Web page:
Canada is a mid-sized economy, responsible for less than two per cent of global production of goods and services – a proportion that has fallen gently over the last decade or so. And we represent about eight per cent of all economic activity across the United States, Canada and Mexico combined.
Canada is also an open economy, meaning we depend heavily on cross-border flows of trade, investment and knowledge to underpin our high standard of living. To pay our way in the world, Canada must sell commodities, manufactured goods and services to other markets.
Identifying the industry sectors where we can strengthen and expand export capacity requires we begin by examining what Canada sells to other countries today.
Last year, Canada exported $521 billion of goods, along with $102 billion of services – for a total of $633 billion in foreign sales. Figure 1 below breaks down our goods exports by broad category.
Turning to Canada’s exports of services, the most important categories are commercial services ($65 billion in export sales last year), travel/tourism, and transportation. Within commercial services, technical/scientific services, professional services, financial services and communications/telecommunications lead the pack in the value of exports.
Natural resource-based products continue to loom large in Canada’s export profile. Added together, energy, minerals, metal ores, forest products, and agri-food and fish made up slightly more than half of all Canadian goods sold abroad in 2016. Within the natural resources sector, energy provides the biggest slice of exports, with oil ranking as the country’s top export commodity.
Outside of natural resources, motor vehicles and parts stand out as contributors to Canada’s export success, with close to $100 billion in foreign sales last year.
Added together, natural resource products and motor vehicles and parts comprise more than 70 per cent of Canada’s total merchandise exports.
The first hard truth about Canada’s trade, then, is our disproportionate reliance on a handful of industries to sustain the export economy. Most other advanced economies – the U.S., Britain, Germany, France, the Netherlands, even Italy – exhibit greater product diversity in their export mix.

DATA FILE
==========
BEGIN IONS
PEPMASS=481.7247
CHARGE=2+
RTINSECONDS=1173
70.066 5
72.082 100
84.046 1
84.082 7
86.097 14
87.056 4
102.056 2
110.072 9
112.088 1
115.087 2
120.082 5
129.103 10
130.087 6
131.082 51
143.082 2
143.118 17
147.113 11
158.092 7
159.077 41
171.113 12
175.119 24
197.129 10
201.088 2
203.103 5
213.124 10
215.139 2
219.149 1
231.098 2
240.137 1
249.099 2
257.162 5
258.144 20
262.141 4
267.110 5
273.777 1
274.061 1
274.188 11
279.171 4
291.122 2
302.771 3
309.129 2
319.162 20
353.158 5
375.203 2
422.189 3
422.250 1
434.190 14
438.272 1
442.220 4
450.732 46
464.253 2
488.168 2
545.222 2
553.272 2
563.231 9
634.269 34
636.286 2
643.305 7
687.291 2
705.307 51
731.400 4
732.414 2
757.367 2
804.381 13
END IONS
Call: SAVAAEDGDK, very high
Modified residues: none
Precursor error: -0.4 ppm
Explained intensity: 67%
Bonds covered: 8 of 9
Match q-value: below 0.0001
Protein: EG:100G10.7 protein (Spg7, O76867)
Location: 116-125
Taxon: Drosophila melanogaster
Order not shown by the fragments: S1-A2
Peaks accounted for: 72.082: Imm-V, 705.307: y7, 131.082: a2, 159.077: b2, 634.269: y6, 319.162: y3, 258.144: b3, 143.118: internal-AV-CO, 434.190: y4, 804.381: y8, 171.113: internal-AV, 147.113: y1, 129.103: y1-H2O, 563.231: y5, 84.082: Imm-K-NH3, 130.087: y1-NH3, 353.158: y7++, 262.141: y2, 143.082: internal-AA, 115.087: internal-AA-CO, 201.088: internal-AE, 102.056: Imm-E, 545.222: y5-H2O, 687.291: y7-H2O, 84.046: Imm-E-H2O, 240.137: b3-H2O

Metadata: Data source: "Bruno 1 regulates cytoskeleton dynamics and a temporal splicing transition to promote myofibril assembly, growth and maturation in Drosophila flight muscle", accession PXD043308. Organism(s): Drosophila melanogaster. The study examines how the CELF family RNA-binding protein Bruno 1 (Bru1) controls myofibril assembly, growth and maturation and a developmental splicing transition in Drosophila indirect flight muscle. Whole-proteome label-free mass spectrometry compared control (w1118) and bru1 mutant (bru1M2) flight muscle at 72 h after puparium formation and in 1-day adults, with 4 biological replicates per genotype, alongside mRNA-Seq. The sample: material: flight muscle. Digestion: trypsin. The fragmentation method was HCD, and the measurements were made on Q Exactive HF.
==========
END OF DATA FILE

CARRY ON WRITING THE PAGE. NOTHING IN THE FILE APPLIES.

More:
The second hard truth is the marked concentration in the countries we trade with (Figure 2). In 2016, 75 per cent of goods exports were shipped to the United States; at the same time, the U.S. supplied two-thirds of our merchandise imports. America is also the final destination for 55 per cent of Canada’s exports of services – a fast-expanding part of our overall trade.
The American-centric nature of Canada’s trade is problematic, given projections suggesting the U.S. will account for dwindling shares of both global consumption and world economic growth in the decades ahead. And for the Canadian business community, it provides a sobering backdrop as talks get underway to overhaul the North American Free Trade Agreement (NAFTA), which President Donald Trump has criticized as contrary to America’s economic interests.
The final hard truth centres on Canada’s lacklustre trade performance. Exports of goods have grown only modestly since the middle of the previous decade, reflecting not just shifts in commodity markets, but also an erosion of Canada’s relative competitive position across a swath of manufacturing and natural resource industries.
In fact, since 2008 the value of Canada’s merchandise exports has risen by a meagre three per cent. Lower oil prices are a significant part of the explanation, but the softness in exports is also evident in sectors such as electrical/electronic equipment, chemicals and plastics, metal ores, and metal and mineral products.
Fortunately, we have done better on the services side, with the value of service exports rising steadily over time. But this hasn’t been enough to offset the sluggishness in goods trade.
So Canada’s position as NAFTA renegotiations begin is compromised.
Our basket of merchandise export goods looks to be insufficiently diverse, we are inextricably tied to the American market at a time when protectionist sentiment is on the rise there, and there’s concern about Canada’s ability to attract business investment and the high-value corporate, professional and technical jobs that go with it in today’s increasingly competitive global economy.
Government policy-makers at all levels need to pay more attention to the challenges weighing down the Canadian export economy.
Jock Finlayson is executive vice-president of the Business Council of British Columbia.